Jon Lebkowsky: Another major change I noted around 2000, when I first started using Ryze, and for all those years before that – I had been online by then for a decade or more – and I couldn't see my online friends. And then Ryze created a social network platform where anyone could easily upload digital photos, and at the same time digital photos were more available, because digital cameras were coming out. Suddenly you had visual reference, and today nobody really thinks about whether they know what their "friends" that they never met face to face actually look like, because everybody has a pile of pictures online at Ryze or Flickr or Facebook.
Clay Shirky: Yeah, what we know about those people has been transformed.
Jon Lebkowsky: The experience seems to have more depth now than in the nineties, even though we had really powerful experiences that were text-based. Now we have so much more that we can do.
You said at one point in one of your chapters that our social tools are not an improvement to modern society, they're a challenge to it? What were you thinking about there?
Clay Shirky: For the last hundred years, the key organizational conversation was, are big challenges better taken on by the state, by the government, raising taxes and spending the money, or are they better taken on by businesses operating in the marketplace. But the dot dot dot at the end of that sentence was because obviously people can't get together and do these things for themselves.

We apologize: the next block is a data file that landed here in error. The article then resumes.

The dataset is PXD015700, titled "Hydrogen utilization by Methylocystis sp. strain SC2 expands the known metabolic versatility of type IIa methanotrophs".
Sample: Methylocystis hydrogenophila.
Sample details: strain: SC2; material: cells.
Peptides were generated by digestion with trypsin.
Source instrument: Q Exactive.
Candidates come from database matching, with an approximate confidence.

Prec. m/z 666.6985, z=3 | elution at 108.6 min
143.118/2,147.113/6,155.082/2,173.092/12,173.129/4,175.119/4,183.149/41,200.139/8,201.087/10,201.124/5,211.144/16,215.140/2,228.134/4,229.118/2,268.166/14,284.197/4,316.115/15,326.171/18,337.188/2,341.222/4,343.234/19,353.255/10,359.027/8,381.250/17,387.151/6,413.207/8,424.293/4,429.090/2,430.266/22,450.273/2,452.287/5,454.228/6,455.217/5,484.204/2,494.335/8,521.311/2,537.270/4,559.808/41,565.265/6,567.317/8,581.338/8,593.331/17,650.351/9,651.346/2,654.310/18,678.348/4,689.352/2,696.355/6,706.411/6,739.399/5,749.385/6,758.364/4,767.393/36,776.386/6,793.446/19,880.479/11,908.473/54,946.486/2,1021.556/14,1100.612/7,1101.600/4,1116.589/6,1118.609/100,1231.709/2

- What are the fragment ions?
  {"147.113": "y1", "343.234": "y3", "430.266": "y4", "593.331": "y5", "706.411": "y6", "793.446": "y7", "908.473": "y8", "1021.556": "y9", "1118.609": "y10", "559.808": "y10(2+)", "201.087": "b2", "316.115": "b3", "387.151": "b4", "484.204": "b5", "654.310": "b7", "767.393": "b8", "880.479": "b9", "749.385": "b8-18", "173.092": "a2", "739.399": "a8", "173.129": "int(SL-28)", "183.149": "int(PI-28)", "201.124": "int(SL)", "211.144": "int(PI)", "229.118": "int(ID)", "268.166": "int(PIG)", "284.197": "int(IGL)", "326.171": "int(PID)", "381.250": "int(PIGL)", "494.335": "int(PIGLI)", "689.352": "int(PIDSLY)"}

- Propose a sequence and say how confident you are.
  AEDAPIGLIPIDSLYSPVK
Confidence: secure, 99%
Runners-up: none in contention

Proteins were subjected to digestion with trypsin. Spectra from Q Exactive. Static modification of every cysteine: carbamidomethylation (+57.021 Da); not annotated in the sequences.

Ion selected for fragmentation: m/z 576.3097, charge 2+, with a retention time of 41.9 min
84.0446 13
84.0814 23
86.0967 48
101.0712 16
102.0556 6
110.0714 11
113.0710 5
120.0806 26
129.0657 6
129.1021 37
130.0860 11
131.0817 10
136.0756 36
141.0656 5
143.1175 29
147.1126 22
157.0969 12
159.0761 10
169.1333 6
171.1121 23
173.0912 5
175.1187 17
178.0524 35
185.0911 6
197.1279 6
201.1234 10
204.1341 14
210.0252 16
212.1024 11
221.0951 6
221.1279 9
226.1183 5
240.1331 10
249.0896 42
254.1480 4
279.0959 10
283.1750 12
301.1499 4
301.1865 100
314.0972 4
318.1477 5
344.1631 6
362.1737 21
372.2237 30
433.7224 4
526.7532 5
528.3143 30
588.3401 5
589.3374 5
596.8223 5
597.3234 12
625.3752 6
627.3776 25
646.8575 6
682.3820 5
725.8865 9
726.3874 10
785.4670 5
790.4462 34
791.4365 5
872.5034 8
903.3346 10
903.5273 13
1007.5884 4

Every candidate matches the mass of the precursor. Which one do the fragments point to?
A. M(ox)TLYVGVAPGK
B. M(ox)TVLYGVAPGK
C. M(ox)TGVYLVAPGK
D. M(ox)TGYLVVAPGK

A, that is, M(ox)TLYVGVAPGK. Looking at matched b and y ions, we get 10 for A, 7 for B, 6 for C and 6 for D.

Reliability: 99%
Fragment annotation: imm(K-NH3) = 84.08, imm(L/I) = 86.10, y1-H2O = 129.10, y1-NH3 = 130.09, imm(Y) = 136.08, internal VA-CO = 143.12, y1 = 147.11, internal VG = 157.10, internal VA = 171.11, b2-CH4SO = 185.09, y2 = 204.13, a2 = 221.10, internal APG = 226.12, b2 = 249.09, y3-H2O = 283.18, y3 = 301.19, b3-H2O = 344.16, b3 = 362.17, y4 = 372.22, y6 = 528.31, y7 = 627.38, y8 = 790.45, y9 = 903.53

There was a basic assumption, both in capitalist and communist theories of large scale action, that the complexities of ordinary life would defeat the ability of groups to come together and do things on their own.
It seems to me that what's happened is that this thesis has now been rendered false in a surprising number of cases, and, maybe more importantly, a growing number of cases. There are places now where people are coming together and creating value for one another without doing it in either the framework of government or the framework of business.
I gave a talk at Supernova, a brief talk on the Perl programming language. I was pointing out that the Perl programming language, which has been an absolute mainstay of the web from the earliest days, is held together by love. It's not held together either by government intervention or by corporate investment. It's held together because a bunch of people love Perl, and more importantly, they love one another in the context of Perl. They like being part of a community that makes this language work, and work better.